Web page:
Correction to This Article
ยท An Aug. 28 A-section article about aid to Georgia incorrectly said that a U.S. military ship dropped off the first shipment on Aug. 27. A shipment arrived Aug. 24.

U.S. Military Ship Delivers Aid to Georgia

By Tara Bahrampour and Philip P. Pan
Washington Post Foreign Service
Thursday, August 28, 2008

TBILISI, Georgia, Aug. 27 -- A U.S. military ship dropped off the first sea shipment of aid at a Georgian port Wednesday, avoiding one that remains under Russian control.

The U.S. Coast Guard cutter Dallas dropped off 76,000 pounds of supplies in Batumi, in southern Georgia. The delivery was initially scheduled to be made at the Black Sea port of Poti, a town in undisputed Georgian territory where Russian soldiers are stationed and the Russian military sank two ships this month, Georgian officials said.

The ship arrived as Georgia downgraded its diplomatic relations with Russia, a day after Russia officially recognized Georgia's breakaway regions of South Ossetia and Abkhazia as independent states. The diplomatic moves came nearly three weeks after Georgia and Russia went to war over South Ossetia.

The secretary of Georgia's National Security Council, Alexander Lomaia, said relations could be completely cut by the end of the week. On Wednesday, Georgia gave the Russian ambassador 10 days to leave the country and announced it would reduce its diplomatic staff in Moscow to two people, he said. Georgia recalled its ambassador to Russia in July.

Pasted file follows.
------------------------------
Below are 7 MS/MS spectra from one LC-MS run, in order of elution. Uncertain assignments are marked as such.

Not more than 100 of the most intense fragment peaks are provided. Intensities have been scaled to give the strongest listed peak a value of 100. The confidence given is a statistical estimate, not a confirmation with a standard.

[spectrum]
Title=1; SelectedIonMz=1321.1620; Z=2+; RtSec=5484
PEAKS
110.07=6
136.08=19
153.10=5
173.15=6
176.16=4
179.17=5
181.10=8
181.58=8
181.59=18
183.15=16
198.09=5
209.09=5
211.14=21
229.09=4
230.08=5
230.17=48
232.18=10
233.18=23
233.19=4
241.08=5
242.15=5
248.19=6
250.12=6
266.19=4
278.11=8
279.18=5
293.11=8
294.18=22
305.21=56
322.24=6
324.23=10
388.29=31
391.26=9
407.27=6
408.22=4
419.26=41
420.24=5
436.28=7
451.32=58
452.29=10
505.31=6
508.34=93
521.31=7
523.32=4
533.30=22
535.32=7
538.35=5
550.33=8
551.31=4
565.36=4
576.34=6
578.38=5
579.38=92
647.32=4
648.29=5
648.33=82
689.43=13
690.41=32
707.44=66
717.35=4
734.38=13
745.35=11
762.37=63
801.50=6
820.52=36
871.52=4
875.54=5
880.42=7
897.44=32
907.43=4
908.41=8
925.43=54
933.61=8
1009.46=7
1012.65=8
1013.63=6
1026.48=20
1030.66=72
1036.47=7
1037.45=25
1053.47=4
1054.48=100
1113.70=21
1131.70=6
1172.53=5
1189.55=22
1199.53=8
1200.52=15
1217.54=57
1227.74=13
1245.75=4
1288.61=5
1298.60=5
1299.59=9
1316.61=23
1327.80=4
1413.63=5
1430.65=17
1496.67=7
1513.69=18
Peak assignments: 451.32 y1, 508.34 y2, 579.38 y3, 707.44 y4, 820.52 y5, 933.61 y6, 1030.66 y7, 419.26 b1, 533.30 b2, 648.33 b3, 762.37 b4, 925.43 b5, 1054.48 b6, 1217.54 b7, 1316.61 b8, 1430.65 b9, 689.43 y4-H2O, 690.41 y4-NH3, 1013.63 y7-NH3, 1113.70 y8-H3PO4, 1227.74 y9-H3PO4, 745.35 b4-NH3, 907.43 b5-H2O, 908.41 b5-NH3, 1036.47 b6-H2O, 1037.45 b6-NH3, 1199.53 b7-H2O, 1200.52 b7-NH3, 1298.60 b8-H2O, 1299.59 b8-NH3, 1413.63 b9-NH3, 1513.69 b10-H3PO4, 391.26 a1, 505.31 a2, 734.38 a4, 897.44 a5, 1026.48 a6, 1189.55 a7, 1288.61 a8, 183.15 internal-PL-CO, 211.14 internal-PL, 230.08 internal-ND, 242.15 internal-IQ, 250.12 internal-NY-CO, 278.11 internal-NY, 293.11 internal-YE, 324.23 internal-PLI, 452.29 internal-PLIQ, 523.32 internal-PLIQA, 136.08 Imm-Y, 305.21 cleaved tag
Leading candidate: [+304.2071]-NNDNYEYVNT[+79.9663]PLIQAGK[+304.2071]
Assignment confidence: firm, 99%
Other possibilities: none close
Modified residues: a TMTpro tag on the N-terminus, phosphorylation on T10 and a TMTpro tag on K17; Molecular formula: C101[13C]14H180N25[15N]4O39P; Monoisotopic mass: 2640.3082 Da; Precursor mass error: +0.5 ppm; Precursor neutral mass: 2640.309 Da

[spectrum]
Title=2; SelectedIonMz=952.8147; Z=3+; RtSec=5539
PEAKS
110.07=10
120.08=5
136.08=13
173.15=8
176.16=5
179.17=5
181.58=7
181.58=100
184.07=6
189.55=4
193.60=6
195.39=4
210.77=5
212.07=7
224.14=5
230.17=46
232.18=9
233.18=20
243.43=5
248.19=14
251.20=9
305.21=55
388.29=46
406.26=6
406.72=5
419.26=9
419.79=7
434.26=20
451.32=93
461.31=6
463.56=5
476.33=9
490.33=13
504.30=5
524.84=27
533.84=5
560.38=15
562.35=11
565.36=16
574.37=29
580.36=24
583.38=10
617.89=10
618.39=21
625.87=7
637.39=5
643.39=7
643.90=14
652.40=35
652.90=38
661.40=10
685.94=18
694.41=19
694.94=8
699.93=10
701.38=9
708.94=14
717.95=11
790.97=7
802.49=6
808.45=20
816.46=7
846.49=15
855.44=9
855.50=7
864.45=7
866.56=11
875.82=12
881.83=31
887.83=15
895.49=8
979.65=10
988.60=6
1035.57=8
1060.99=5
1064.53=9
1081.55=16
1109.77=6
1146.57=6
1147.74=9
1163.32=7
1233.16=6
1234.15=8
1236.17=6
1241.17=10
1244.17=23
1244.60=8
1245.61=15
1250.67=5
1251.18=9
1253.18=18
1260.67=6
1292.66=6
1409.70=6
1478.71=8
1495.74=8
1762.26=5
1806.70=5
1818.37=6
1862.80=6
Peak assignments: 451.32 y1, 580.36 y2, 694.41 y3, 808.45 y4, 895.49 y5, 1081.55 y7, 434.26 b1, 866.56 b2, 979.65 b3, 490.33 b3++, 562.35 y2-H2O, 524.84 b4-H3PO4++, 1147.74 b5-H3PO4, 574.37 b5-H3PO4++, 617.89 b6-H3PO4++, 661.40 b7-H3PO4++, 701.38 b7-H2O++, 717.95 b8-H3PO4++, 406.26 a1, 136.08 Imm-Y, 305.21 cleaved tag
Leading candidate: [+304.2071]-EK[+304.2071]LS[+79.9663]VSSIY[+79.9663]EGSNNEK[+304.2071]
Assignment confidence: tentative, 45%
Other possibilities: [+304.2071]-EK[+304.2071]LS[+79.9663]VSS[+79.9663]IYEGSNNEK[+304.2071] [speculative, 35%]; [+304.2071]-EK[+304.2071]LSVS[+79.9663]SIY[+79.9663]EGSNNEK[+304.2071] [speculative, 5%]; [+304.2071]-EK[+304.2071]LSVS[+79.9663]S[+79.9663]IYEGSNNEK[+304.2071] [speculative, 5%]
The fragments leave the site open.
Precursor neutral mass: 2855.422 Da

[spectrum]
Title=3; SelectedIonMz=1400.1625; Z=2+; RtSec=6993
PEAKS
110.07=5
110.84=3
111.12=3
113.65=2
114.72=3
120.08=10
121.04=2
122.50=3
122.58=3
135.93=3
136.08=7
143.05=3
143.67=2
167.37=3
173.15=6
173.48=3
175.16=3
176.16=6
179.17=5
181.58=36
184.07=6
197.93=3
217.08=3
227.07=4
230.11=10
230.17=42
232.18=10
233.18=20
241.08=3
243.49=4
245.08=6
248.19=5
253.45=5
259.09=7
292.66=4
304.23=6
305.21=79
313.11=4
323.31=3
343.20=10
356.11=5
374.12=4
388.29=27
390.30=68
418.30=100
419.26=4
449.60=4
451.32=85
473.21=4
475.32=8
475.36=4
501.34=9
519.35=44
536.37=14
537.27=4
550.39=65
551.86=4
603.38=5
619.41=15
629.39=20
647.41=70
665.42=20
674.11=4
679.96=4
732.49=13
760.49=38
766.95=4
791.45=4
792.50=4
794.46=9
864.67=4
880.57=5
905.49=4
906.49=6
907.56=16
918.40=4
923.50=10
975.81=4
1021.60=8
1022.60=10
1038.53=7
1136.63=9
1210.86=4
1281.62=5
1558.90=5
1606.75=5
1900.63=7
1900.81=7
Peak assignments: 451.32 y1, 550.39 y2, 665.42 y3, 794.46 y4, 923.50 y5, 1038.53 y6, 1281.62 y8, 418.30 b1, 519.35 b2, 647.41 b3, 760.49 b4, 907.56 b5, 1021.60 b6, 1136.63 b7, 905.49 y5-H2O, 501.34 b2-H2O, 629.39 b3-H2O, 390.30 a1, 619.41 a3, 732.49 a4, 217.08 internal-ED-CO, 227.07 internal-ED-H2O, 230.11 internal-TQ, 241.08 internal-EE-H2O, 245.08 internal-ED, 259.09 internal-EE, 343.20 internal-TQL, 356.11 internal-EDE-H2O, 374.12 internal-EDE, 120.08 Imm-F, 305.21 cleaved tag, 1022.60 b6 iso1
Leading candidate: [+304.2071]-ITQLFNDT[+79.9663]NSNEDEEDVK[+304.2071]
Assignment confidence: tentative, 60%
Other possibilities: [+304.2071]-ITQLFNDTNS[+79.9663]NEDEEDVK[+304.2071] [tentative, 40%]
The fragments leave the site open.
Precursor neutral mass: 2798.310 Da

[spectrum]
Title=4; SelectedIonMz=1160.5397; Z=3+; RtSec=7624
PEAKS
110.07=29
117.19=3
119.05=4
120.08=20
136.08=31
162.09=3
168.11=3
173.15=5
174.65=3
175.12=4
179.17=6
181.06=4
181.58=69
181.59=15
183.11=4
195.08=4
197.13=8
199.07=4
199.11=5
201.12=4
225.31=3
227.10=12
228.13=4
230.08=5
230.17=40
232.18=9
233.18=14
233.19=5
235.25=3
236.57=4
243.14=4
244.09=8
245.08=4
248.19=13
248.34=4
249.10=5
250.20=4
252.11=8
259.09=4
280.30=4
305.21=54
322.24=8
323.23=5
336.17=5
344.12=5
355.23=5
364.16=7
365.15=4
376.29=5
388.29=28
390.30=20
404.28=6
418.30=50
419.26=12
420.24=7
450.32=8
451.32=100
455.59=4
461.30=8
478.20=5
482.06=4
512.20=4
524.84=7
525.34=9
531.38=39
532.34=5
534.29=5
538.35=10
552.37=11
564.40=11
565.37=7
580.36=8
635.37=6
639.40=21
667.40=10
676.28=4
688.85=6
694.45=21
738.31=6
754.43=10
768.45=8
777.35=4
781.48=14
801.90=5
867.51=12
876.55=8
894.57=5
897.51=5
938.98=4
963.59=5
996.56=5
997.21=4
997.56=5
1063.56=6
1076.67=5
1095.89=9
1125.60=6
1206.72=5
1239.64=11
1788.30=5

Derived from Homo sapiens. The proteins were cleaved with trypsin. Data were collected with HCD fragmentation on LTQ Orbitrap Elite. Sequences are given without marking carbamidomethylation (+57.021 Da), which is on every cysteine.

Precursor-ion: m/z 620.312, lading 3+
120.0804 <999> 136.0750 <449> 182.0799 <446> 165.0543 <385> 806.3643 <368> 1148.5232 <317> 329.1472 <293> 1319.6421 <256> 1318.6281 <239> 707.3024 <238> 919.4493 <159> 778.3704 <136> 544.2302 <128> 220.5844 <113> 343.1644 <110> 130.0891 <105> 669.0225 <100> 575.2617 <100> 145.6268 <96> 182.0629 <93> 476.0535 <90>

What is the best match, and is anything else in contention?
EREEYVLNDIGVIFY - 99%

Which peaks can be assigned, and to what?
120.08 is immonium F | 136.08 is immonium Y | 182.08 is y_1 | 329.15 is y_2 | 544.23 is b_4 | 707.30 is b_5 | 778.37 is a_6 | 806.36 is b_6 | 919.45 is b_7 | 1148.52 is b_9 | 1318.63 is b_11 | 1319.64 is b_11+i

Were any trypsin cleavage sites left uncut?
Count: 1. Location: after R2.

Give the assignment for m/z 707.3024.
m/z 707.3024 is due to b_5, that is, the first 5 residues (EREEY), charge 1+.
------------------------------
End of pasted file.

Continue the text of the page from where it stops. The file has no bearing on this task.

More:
Georgian officials also announced Wednesday that South Ossetian authorities had released 85 Georgian civilians who had been held in the territory's capital, Tskhinvali. At least 12 Georgian servicemen are still being held by Russia since their arrest in Poti on Aug. 20, Lomaia said, adding that their detention went against an agreement to exchange prisoners of war.

Georgia's first deputy defense minister, Batu Kutelia, said the Georgian government had advised the United States against sending a ship to Poti because of damage there. Lomaia added that the United States had consulted with Georgia and switched the ship's destination in order "not to fuel the tensions" with Russia.

A U.S. Embassy spokesman said the boat had changed its destination, then retracted that statement, the Associated Press reported. The embassy would not comment on the retraction.

"We don't forecast the ports our ships are going to be pulling into," said Cmdr. Scott Miller, a spokesman for the U.S. Navy's 6th Fleet, in Naples. "Throughout the mission, we've been considering all our options."

Georgia's prime minister said Wednesday that the war had caused about $1 billion in damage.

As the Dallas delivered its supplies, a squadron of Russian warships led by the missile cruiser Moskva arrived at the Abkhaz port of Sukhumi to the north, the Interfax news agency reported.

"The ships are performing duties on maintaining peace and stability in Abkhazia and in the republic's territorial waters," Vice Adm. Sergei Menyailo was quoted as saying. "Among the duties we are performing is control over Abkhazia's territorial waters and the prevention of the trafficking in arms. We are also carrying out a humanitarian mission."

A U.S. naval command ship is scheduled to arrive later this month with more supplies, and Navy transport planes have been flying daily airlifts into Tbilisi, Georgia's capital.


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